Delving into and out of Depression
"On the outside I looked fine. Inside I was gravely unhappy and I couldn't understand why. I felt helpless and hopeless for the first time in my life."
"It seemed as though everything made me cry. Friends and family told me to "be strong" and "to think positive." For the life of me I tried. What used to work to lift my spirits just didn't work anymore."
"How could this be happening to me. All I wanted to do was sleep. It took everything out of me just to get out of bed in the morning to get ready for work. I used to rise each day full of energy and eager to greet the world."
"I feel depressed" We've probably all uttered these words at one time or another in our lives. Most often we are referring to feeling sad or unhappy in reaction to something negative or bad that is going on in our life. Short episodes of feeling depressed in reaction to life situations is a normal and natural part of our emotional life. However, should feelings of sadness persist day in and day out without lifting, a person may be experiencing DEPRESSION, and that may require professional intervention and treatment.
A Common Condition
It is important to know that depression is very common. Many people who experience depression feel that they are alone in their experience but this is not the case. Ten to fifteen percent of people will experience depression in their lifetime and depression has been found to run in families.
A Biological Basis
The exact cause of depression is unknown, however, research suggests that neurotransmitters or brain chemicals are involved. The brain regulates our emotions through two main neurotransmitters called norepinephrine and serotonin.
When these chemicals are at appropriate levels, we will feel a normal range of emotions - glad, sad, mad - in response to things or events in our environment. When the chemicals are out of balance, we can be left feeling unhappy all of the time, even in response to things that would ordinarily make us feel very happy.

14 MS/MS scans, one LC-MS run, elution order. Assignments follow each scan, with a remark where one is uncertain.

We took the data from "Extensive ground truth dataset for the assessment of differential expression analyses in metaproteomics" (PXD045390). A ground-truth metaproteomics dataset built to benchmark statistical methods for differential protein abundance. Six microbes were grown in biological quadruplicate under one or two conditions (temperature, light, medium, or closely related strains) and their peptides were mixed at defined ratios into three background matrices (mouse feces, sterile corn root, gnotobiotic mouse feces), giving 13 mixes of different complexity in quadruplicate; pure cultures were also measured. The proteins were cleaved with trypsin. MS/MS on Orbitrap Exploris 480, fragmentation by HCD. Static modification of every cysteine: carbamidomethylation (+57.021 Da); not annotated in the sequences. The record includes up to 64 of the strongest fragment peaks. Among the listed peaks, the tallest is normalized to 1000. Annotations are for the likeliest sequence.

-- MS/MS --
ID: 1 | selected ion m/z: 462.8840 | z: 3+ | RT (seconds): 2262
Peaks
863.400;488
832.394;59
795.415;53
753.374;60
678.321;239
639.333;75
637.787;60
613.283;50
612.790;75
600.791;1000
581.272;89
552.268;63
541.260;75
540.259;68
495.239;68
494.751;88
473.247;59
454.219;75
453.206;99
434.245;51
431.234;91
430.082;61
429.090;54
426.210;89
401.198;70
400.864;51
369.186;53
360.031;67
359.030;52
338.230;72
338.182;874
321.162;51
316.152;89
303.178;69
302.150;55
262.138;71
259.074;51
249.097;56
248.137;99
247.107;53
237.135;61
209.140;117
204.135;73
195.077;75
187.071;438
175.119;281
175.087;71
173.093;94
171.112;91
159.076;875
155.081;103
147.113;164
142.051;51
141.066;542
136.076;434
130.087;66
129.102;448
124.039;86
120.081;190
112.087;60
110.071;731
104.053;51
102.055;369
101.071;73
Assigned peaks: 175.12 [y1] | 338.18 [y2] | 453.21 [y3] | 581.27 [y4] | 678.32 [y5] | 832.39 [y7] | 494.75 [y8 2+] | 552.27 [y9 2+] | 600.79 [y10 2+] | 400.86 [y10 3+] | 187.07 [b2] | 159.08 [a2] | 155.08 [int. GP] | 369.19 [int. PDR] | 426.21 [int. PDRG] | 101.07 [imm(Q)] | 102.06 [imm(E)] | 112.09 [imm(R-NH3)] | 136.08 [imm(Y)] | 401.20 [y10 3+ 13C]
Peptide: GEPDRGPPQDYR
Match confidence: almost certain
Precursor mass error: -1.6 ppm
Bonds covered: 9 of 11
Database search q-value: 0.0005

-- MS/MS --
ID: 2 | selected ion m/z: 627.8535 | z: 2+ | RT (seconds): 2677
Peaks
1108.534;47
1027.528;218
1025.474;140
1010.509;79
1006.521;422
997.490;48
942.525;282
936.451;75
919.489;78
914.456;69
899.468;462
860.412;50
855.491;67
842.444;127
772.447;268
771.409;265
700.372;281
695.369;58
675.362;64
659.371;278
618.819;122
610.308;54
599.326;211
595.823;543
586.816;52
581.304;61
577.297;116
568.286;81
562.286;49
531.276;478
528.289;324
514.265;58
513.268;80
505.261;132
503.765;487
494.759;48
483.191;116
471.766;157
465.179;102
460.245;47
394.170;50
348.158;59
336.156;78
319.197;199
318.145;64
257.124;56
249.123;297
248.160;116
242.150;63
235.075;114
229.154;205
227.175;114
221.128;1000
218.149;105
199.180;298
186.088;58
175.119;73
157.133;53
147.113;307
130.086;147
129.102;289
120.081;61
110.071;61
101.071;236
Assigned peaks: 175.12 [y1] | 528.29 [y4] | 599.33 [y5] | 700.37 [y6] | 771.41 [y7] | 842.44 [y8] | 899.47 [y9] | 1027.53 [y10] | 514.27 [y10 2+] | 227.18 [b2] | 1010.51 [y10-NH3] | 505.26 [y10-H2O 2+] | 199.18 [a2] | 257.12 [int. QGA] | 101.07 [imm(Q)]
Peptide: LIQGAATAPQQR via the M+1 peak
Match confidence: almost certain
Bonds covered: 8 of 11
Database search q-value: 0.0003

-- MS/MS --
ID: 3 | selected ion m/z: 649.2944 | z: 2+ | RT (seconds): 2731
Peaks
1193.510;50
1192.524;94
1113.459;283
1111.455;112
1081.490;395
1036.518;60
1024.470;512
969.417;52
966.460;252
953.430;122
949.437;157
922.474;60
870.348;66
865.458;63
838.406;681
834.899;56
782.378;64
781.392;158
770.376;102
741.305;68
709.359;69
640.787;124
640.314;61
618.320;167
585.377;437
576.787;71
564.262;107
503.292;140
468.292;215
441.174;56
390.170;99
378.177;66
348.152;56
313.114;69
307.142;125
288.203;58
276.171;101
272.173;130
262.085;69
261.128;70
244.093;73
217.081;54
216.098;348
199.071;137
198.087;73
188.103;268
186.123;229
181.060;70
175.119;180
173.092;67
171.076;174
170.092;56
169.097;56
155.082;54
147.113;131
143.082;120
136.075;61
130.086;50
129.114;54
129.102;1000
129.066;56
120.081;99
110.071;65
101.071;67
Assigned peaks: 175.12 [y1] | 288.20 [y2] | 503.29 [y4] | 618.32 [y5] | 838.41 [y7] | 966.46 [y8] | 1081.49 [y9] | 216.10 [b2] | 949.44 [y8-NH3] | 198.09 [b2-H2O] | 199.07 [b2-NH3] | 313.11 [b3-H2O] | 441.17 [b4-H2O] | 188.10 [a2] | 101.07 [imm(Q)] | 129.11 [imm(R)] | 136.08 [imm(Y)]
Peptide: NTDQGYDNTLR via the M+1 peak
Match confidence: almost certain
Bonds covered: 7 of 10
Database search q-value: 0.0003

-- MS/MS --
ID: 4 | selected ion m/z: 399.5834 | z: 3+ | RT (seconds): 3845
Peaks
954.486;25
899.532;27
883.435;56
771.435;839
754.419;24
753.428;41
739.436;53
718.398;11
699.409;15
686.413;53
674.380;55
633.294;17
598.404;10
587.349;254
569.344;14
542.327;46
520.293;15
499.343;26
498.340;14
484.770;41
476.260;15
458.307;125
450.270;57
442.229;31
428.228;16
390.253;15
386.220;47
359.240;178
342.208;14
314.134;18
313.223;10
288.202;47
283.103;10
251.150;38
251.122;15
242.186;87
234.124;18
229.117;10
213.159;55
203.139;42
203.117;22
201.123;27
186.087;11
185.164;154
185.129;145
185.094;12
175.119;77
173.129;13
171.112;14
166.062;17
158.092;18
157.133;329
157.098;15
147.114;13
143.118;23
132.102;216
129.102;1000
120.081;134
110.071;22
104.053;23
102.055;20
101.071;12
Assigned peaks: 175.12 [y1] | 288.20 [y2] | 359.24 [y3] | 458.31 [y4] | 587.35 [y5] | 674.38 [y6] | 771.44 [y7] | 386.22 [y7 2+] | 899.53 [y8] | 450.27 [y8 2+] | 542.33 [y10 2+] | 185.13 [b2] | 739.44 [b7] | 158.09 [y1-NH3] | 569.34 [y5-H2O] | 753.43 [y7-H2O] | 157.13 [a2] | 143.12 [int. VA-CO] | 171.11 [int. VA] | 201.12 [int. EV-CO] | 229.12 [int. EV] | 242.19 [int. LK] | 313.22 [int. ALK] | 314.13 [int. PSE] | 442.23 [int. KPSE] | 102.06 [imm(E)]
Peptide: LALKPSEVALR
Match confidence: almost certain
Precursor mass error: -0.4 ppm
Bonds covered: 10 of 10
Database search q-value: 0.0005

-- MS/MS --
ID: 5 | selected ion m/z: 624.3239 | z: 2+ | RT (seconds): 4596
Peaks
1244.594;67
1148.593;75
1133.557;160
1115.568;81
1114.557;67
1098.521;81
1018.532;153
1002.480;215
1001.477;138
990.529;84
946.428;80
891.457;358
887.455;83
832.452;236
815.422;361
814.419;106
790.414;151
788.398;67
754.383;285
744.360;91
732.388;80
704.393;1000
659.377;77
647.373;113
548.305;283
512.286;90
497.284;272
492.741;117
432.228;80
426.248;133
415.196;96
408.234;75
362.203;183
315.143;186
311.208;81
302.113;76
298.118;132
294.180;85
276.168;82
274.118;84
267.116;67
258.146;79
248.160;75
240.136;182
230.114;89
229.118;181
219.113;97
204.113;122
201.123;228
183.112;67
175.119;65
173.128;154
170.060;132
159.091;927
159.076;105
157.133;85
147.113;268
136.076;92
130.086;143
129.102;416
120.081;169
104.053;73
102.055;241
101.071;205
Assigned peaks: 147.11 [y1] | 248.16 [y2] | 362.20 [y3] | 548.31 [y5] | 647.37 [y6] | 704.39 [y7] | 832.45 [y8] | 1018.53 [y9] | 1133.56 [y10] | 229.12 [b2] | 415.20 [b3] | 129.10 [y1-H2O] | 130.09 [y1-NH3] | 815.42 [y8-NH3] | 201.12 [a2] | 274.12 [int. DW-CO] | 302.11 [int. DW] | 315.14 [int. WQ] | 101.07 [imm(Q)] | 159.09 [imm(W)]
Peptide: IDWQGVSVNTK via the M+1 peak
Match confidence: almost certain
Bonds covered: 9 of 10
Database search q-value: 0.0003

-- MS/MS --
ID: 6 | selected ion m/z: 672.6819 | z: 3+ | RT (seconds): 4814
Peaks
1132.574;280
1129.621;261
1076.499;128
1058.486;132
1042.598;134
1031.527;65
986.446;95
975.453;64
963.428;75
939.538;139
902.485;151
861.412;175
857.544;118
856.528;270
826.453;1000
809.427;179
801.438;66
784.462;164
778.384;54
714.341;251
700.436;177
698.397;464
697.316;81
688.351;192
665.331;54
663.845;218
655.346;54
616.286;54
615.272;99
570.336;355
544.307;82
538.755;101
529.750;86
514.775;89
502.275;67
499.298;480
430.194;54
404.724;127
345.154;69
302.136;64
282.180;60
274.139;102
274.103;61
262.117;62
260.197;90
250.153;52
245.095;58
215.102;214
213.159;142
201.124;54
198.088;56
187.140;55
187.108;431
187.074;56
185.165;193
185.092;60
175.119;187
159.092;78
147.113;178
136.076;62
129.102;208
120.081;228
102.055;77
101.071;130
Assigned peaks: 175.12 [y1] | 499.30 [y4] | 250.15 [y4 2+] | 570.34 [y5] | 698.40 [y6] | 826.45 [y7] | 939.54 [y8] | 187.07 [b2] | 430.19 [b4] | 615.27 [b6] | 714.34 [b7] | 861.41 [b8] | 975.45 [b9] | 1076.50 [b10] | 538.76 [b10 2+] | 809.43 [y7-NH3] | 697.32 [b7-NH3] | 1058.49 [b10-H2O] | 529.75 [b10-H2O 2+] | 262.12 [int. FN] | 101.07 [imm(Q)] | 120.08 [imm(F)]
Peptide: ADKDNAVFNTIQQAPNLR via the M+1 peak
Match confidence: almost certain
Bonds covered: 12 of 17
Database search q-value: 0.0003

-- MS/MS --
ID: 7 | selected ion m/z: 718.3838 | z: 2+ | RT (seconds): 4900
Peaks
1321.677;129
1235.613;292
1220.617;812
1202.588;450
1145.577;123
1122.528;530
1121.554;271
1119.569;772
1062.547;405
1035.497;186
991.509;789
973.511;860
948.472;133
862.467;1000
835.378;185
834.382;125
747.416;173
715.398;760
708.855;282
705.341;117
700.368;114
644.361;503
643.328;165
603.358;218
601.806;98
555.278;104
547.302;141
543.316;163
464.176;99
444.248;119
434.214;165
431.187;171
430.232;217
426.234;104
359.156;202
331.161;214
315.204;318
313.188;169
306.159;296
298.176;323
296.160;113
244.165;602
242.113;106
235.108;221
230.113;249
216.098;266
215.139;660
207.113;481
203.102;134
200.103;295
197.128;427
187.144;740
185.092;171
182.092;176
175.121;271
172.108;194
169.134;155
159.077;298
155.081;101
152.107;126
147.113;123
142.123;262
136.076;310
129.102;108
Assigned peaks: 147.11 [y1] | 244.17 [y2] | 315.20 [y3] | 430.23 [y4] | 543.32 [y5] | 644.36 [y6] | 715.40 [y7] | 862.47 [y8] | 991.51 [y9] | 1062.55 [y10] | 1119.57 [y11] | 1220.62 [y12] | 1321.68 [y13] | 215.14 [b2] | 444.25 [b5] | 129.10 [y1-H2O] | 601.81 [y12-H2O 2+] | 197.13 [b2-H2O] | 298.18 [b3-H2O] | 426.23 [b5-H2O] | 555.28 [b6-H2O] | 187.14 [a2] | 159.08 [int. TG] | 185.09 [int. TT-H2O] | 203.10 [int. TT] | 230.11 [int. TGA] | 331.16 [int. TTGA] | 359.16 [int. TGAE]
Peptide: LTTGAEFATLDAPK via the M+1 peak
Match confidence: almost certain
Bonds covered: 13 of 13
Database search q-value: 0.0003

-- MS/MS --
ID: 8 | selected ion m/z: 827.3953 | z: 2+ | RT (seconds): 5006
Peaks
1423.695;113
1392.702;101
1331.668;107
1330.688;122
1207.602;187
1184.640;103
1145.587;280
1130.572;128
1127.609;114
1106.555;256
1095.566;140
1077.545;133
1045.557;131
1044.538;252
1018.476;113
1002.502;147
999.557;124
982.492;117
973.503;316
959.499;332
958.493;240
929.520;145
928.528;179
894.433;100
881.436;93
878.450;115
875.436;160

Triggers for Depression
There are a number of things that may trigger an episode of depression including traumatic or stressful situations; a physical illness; side effects of some medications; hormone irregularities, and drug and alcohol misuse.
Signs That May Signal Depression
Recognizing the signs of depression is an important first step towards seeking professional help and feeling better. A person who is depressed may experience any number of the following symptoms:
- feeling sad most of the time
- a loss of interest in once enjoyable hobbies, activities and people
- trouble falling asleep or sleeping too much
- increase or decrease in appetite or weight
- feeling tired and weak
- feeling anxious or restless
- problems concentrating, remembering or making decisions
- crying more easily than usual
- feeling overwhelmed by negative thoughts
- loss of interest in sex
- feeling worthless, guilty, helpless or hopeless
- thinking or talking about death or suicide
Should you be experiencing any of these symptoms we strongly recommended that you seek professional help.
Approaches to Treating Depression